The study, titled "Do nice guys - and gals -- really finish last?", examined levels of "agreeableness" attributed to different people and compared it with their pay.

Agreeableness was defined as a tendency towards warmth, kindness and cooperation with other people.

Men who were deemed to disagree the most made 18 per cent more than those seen to be more willing to agree.

Disagreeable women make five per cent more than women who are more willing to seek common ground.

Data was compiled over 20 years from three different surveys. As a further part of the research, 460 business students were asked to pretend to be managers reviewing descriptions of potential employees. Researchers found that those viewed as more agreeable were less likely to get the job.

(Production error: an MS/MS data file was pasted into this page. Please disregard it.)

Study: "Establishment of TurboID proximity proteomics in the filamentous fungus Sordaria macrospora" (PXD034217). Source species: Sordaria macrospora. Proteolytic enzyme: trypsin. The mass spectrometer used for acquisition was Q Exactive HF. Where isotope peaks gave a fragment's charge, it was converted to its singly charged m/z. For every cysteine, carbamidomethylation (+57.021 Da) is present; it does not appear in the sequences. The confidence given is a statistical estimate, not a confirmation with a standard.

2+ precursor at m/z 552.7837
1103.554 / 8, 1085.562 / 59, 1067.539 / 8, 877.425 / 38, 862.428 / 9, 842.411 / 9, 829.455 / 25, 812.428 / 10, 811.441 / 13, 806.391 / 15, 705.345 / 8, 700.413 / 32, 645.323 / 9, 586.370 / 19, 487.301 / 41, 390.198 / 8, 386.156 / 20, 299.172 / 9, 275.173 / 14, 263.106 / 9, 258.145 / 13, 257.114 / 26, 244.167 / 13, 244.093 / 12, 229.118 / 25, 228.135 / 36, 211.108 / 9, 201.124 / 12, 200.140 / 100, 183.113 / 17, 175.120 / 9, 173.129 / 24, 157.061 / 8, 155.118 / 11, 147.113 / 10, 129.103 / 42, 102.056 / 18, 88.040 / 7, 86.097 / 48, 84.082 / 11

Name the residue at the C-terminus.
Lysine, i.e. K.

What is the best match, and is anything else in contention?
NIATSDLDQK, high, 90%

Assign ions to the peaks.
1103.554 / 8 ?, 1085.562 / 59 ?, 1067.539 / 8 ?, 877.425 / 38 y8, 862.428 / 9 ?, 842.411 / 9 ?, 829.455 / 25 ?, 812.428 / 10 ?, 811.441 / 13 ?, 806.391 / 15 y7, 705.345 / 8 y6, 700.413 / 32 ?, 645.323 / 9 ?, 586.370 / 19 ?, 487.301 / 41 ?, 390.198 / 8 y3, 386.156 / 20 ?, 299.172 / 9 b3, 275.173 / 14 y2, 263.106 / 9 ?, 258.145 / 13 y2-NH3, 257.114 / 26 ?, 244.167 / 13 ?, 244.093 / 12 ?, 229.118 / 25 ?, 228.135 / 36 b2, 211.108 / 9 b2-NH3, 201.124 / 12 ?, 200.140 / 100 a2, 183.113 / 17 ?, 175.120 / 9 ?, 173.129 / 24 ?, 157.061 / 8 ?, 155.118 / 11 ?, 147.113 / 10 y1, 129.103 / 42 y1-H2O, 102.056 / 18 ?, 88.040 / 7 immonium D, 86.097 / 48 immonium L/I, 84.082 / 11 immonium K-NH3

Cornell professor, Beth Livingston, who authored the study with University of Notre Dame's Timothy Judge and Charlice Hurst of the University of Western Ontario, said managers are clearly rewarding nasty behaviour.

"Nice guys are getting the shaft. The problem is, many managers often don't realise they reward disagreeableness," she told the Wall Street Journal.



By Audrey Vijaindren nsunt@nst.com.my 2011/09/03
Source: The NST Home Local 2011/09/03

Raya greetings came via post

   One main feature of all old press coverage of Hari Raya Aidilfitri was the mass exodus of people getting out of town, making their way back to kampung.

And today the more mass exodus of people making their way back to kampung still holds .. Sep 2011

One of the most arresting pictures was one where people were clambering over one another to gain entry into a bus through its rear exit. 

Though today many drive own vehicles be it, motorbikes, motorcars or 'belons' .. .. Sep 2011


Similar scenes could be seen elsewhere in town, whether in railway stations, bus stops or taxi stands.